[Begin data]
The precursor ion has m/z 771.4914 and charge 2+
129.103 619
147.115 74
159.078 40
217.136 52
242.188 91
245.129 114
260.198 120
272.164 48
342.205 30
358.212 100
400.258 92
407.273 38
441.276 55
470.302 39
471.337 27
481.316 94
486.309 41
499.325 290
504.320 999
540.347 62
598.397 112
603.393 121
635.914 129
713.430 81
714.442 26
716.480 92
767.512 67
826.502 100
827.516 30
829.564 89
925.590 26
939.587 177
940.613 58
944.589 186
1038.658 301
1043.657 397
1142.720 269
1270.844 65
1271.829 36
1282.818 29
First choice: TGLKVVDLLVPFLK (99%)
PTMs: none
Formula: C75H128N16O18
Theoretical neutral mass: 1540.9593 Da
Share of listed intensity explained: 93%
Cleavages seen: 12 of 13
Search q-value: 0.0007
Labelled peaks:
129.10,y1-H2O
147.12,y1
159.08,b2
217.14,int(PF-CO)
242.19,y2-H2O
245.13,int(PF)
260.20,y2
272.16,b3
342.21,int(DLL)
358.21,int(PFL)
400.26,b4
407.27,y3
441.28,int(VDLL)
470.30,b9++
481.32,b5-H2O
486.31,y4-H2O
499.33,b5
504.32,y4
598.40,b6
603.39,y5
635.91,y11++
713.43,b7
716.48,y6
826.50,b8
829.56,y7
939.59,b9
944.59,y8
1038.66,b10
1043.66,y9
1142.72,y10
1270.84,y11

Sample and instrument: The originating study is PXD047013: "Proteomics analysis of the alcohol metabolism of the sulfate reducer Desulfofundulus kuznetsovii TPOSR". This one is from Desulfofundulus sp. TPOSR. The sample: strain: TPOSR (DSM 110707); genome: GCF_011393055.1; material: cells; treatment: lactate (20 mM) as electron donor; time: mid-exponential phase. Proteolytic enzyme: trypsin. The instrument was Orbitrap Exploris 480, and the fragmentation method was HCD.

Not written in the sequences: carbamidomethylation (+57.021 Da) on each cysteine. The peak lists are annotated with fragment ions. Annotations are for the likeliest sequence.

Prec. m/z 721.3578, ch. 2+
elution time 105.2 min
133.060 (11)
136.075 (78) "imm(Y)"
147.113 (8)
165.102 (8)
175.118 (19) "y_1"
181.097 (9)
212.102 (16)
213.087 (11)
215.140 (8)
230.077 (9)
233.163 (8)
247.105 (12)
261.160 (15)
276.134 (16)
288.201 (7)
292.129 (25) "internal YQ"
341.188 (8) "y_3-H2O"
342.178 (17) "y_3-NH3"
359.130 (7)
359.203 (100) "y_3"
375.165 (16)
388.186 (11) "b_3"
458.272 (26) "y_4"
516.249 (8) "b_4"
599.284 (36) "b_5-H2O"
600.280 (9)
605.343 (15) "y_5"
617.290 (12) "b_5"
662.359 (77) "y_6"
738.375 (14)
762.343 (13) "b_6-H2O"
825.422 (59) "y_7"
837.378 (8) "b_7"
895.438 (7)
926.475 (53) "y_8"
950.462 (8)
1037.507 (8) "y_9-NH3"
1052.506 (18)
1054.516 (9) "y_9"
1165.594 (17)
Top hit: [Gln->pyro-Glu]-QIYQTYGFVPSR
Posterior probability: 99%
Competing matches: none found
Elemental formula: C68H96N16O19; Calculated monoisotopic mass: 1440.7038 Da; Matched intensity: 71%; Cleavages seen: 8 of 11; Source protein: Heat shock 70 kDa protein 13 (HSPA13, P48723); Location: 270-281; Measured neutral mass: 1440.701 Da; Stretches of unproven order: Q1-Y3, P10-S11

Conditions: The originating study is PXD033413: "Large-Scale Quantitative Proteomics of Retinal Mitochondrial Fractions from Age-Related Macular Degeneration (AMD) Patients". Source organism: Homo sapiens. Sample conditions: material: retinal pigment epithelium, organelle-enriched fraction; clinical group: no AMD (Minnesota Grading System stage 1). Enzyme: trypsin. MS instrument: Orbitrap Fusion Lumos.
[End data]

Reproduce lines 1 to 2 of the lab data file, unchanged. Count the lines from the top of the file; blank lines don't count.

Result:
The precursor ion has m/z 771.4914 and charge 2+
129.103 619